You can think of geoprocessing as a language, where nouns are geographic data, such as features and tables and TINs, and tools are verbs, such as clip and join and viewshed. Like any language, there are a handful of nouns and verbs that you need to know in order to communicate, and this section (and those that follow) introduce you to these common geoprocessing verbs (tools). If you are unfamiliar with the nouns, such as feature classes and rasters, a good place to start is the Getting Started topics, such as How GIS represents and organizes geographic information
Most of the common tools automate tasks that were historically done manually using paper maps, such as measuring the areas of polygon features, changing the map projection, or compiling new maps by overlaying one on top of the other. Some of these manual tasks were so arduous and complex that they held back the dissemination of geographic knowledge and data, and were the primary reason for the invention of GIS.
Overlay and Proximity
The first two sets of tools answer two of the most basic questions in geography: "what's on top of what?" and "what's near what?". The first set of tools is discussed in Overlay analysis
and the second set is discussed in Proximity analysis
Geographic phenomena are not limited to discrete points, lines, and polygons, but includes data that varies continuously across the Earth's surface (or whatever planet you're studying), such as elevation, slope, rainfall, and temperature. Such continuous data is called a surface, and is modeled with rasters and TINs. There are a set of tools to create and analyze surfaces, which are discussed in Surface creation and analysis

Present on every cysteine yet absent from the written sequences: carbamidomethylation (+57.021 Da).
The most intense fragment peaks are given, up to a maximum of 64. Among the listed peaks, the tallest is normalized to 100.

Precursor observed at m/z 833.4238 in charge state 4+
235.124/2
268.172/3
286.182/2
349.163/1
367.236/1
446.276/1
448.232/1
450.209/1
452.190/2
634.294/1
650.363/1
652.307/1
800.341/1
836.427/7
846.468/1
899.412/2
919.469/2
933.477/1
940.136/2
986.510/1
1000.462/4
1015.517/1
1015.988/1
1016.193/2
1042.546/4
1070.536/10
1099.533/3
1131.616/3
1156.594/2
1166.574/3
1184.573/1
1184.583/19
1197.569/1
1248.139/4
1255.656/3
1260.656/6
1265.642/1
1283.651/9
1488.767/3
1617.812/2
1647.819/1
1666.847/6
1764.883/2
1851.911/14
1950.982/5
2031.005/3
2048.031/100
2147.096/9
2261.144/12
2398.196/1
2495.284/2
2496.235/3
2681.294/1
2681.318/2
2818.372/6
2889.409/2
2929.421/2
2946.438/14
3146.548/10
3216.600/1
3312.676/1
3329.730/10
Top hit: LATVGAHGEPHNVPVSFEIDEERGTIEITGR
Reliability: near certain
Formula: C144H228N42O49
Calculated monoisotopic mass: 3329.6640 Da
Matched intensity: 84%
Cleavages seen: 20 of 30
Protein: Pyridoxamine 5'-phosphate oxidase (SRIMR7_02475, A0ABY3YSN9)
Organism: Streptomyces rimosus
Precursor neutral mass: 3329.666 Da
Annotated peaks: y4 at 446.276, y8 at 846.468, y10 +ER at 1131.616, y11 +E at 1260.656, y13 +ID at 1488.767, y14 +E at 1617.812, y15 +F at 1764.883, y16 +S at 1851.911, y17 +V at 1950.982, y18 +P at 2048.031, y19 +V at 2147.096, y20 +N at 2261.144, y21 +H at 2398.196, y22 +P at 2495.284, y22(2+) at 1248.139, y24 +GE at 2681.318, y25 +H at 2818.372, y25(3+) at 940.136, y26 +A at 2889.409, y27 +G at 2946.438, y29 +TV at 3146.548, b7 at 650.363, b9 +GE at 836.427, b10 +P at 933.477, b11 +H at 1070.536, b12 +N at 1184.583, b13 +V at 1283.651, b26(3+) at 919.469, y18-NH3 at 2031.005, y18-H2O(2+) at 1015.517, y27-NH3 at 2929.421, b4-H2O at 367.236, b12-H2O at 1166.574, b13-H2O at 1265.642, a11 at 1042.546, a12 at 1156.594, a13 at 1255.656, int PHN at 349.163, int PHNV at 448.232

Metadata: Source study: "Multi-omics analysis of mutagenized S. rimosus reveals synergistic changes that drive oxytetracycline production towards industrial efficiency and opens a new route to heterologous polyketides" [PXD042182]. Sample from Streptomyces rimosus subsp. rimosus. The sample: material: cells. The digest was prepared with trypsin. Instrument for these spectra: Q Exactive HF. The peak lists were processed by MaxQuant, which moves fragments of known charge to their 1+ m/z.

Spatial and non-spatial statistics
One of the axioms of geography is that things that are close together are more similar than things that are further apart. This axiom forms the basis of powerful spatial statistics tools that allow you to discover and characterize geographic patterns, and are described in Statistical analysis
, along with standard non-spatial statistical tools, such as minimum, maximum, sum, frequency, mean, and standard deviation.
ArcGIS stores data in easily accessible tables, and the majority of workflows involve some sort table management, such as adding or deleting fields, creating relationships between tables, or creating features from columns containing coordinates. Table analysis and management
describes the basic tools for managing tables.
GIS data sets often contain much more data than you need, and a common set of tasks is to reduce or extract data from larger, more complex data sets. Tools for these tasks are discussed in Extracting data